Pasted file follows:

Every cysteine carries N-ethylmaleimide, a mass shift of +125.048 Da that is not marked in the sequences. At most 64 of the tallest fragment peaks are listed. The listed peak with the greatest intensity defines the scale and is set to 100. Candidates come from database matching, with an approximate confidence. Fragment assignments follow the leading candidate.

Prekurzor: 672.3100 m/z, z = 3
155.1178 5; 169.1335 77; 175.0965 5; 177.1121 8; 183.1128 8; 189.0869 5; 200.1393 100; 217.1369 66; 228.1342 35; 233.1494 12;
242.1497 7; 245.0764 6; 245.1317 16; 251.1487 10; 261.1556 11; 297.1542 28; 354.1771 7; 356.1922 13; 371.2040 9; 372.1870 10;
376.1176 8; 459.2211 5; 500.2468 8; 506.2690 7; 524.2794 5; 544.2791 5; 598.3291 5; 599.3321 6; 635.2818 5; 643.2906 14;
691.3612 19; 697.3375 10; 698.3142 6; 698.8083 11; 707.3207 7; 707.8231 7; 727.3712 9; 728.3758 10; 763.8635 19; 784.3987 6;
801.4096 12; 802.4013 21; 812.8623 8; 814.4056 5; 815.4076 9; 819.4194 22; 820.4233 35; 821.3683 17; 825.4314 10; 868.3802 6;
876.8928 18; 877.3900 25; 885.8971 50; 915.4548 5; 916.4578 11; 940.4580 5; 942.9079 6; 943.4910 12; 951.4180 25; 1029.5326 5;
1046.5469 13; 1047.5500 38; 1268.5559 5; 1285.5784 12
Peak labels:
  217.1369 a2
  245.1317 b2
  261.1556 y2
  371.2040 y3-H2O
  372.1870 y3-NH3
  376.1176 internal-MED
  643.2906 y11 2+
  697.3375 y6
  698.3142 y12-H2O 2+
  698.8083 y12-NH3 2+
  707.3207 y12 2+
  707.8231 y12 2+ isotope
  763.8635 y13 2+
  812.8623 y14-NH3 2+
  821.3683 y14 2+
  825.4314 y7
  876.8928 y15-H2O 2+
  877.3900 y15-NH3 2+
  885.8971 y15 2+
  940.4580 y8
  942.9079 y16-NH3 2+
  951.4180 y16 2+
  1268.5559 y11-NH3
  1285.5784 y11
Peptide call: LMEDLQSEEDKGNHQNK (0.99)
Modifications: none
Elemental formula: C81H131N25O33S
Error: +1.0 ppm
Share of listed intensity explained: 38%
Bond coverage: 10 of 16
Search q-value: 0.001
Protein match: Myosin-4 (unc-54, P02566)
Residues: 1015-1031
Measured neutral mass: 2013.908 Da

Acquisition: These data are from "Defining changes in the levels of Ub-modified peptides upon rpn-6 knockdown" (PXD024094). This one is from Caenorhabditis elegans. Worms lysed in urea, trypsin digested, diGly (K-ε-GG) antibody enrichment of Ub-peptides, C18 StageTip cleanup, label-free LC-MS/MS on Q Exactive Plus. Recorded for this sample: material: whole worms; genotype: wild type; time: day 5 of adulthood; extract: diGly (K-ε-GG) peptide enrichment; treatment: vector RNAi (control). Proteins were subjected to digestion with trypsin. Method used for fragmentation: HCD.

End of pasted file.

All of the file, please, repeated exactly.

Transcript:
Every cysteine carries N-ethylmaleimide, a mass shift of +125.048 Da that is not marked in the sequences. At most 64 of the tallest fragment peaks are listed. The listed peak with the greatest intensity defines the scale and is set to 100. Candidates come from database matching, with an approximate confidence. Fragment assignments follow the leading candidate.

Prekurzor: 672.3100 m/z, z = 3
155.1178 5; 169.1335 77; 175.0965 5; 177.1121 8; 183.1128 8; 189.0869 5; 200.1393 100; 217.1369 66; 228.1342 35; 233.1494 12;
242.1497 7; 245.0764 6; 245.1317 16; 251.1487 10; 261.1556 11; 297.1542 28; 354.1771 7; 356.1922 13; 371.2040 9; 372.1870 10;
376.1176 8; 459.2211 5; 500.2468 8; 506.2690 7; 524.2794 5; 544.2791 5; 598.3291 5; 599.3321 6; 635.2818 5; 643.2906 14;
691.3612 19; 697.3375 10; 698.3142 6; 698.8083 11; 707.3207 7; 707.8231 7; 727.3712 9; 728.3758 10; 763.8635 19; 784.3987 6;
801.4096 12; 802.4013 21; 812.8623 8; 814.4056 5; 815.4076 9; 819.4194 22; 820.4233 35; 821.3683 17; 825.4314 10; 868.3802 6;
876.8928 18; 877.3900 25; 885.8971 50; 915.4548 5; 916.4578 11; 940.4580 5; 942.9079 6; 943.4910 12; 951.4180 25; 1029.5326 5;
1046.5469 13; 1047.5500 38; 1268.5559 5; 1285.5784 12
Peak labels:
  217.1369 a2
  245.1317 b2
  261.1556 y2
  371.2040 y3-H2O
  372.1870 y3-NH3
  376.1176 internal-MED
  643.2906 y11 2+
  697.3375 y6
  698.3142 y12-H2O 2+
  698.8083 y12-NH3 2+
  707.3207 y12 2+
  707.8231 y12 2+ isotope
  763.8635 y13 2+
  812.8623 y14-NH3 2+
  821.3683 y14 2+
  825.4314 y7
  876.8928 y15-H2O 2+
  877.3900 y15-NH3 2+
  885.8971 y15 2+
  940.4580 y8
  942.9079 y16-NH3 2+
  951.4180 y16 2+
  1268.5559 y11-NH3
  1285.5784 y11
Peptide call: LMEDLQSEEDKGNHQNK (0.99)
Modifications: none
Elemental formula: C81H131N25O33S
Error: +1.0 ppm
Share of listed intensity explained: 38%
Bond coverage: 10 of 16
Search q-value: 0.001
Protein match: Myosin-4 (unc-54, P02566)
Residues: 1015-1031
Measured neutral mass: 2013.908 Da

Acquisition: These data are from "Defining changes in the levels of Ub-modified peptides upon rpn-6 knockdown" (PXD024094). This one is from Caenorhabditis elegans. Worms lysed in urea, trypsin digested, diGly (K-ε-GG) antibody enrichment of Ub-peptides, C18 StageTip cleanup, label-free LC-MS/MS on Q Exactive Plus. Recorded for this sample: material: whole worms; genotype: wild type; time: day 5 of adulthood; extract: diGly (K-ε-GG) peptide enrichment; treatment: vector RNAi (control). Proteins were subjected to digestion with trypsin. Method used for fragmentation: HCD.